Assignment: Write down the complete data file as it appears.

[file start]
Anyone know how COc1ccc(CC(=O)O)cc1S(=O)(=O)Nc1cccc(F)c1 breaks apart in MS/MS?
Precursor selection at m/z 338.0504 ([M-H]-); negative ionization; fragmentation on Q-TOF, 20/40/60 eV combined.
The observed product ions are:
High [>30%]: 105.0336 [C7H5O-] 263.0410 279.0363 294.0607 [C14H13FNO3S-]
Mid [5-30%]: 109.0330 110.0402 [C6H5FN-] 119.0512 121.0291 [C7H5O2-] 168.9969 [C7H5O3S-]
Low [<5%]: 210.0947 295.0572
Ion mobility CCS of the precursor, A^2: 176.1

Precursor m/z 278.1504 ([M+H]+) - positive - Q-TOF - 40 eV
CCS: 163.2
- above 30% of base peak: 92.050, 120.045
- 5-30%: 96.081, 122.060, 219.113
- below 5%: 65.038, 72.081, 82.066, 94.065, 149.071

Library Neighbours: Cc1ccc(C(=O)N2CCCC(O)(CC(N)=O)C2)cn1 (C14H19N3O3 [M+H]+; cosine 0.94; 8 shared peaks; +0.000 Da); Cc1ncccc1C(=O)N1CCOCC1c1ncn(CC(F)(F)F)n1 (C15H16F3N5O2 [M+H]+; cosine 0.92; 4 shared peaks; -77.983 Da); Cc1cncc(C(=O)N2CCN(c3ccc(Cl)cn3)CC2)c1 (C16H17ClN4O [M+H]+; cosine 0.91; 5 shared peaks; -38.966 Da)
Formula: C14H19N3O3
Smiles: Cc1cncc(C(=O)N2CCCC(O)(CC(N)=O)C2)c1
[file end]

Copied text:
Anyone know how COc1ccc(CC(=O)O)cc1S(=O)(=O)Nc1cccc(F)c1 breaks apart in MS/MS?
Precursor selection at m/z 338.0504 ([M-H]-); negative ionization; fragmentation on Q-TOF, 20/40/60 eV combined.
The observed product ions are:
High [>30%]: 105.0336 [C7H5O-] 263.0410 279.0363 294.0607 [C14H13FNO3S-]
Mid [5-30%]: 109.0330 110.0402 [C6H5FN-] 119.0512 121.0291 [C7H5O2-] 168.9969 [C7H5O3S-]
Low [<5%]: 210.0947 295.0572
Ion mobility CCS of the precursor, A^2: 176.1

Precursor m/z 278.1504 ([M+H]+) - positive - Q-TOF - 40 eV
CCS: 163.2
- above 30% of base peak: 92.050, 120.045
- 5-30%: 96.081, 122.060, 219.113
- below 5%: 65.038, 72.081, 82.066, 94.065, 149.071

Library Neighbours: Cc1ccc(C(=O)N2CCCC(O)(CC(N)=O)C2)cn1 (C14H19N3O3 [M+H]+; cosine 0.94; 8 shared peaks; +0.000 Da); Cc1ncccc1C(=O)N1CCOCC1c1ncn(CC(F)(F)F)n1 (C15H16F3N5O2 [M+H]+; cosine 0.92; 4 shared peaks; -77.983 Da); Cc1cncc(C(=O)N2CCN(c3ccc(Cl)cn3)CC2)c1 (C16H17ClN4O [M+H]+; cosine 0.91; 5 shared peaks; -38.966 Da)
Formula: C14H19N3O3
Smiles: Cc1cncc(C(=O)N2CCCC(O)(CC(N)=O)C2)c1